Virus-Induced Transcriptional Changes in the Brain Include the Differential Expression of Genes Associated with Interferon, Apoptosis, Interleukin 17 Receptor A, and Glutamate Signaling as Well as Flavivirus-Specific Upregulation of tRNA Synthetases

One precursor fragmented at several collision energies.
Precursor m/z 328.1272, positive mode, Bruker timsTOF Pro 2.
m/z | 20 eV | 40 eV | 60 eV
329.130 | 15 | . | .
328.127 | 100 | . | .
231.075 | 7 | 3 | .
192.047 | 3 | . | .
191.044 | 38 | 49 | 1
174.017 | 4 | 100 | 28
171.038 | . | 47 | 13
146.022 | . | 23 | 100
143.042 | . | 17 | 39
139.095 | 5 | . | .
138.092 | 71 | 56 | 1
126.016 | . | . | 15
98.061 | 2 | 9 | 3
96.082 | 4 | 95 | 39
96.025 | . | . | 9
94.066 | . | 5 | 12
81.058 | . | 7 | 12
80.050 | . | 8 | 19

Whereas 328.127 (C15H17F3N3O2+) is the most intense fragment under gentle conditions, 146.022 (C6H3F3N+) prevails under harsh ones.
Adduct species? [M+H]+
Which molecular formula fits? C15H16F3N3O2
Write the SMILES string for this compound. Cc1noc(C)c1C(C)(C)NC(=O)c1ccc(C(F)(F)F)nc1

Flaviviruses, particularly Japanese encephalitis virus (JEV) and West Nile virus (WNV), are important causes of virus-induced central nervous system (CNS) disease in humans. We used microarray analysis to identify cellular genes that are differentially regulated following infection of the brain with JEV (P3) or WNV (New York 99). Gene expression data for these flaviviruses were compared to those obtained following infection of the brain with reovirus (type 3 Dearing), an unrelated neurotropic virus. We found that a large number of genes were up-regulated by all three viruses (using the criteria of a change of >2-fold and a P value of <0.001), including genes associated with interferon signaling, the immune system, inflammation, and cell death/survival signaling. In addition, genes associated with glutamate signaling were down-regulated in infections with all three viruses (criteria, a >2-fold change and a P value of <0.001). These genes may serve as broad-spectrum therapeutic targets for virus-induced CNS disease. A distinct set of genes were up-regulated following flavivirus infection but not following infection with reovirus. These genes were associated with tRNA charging and may serve as therapeutic targets for flavivirus-induced CNS disease.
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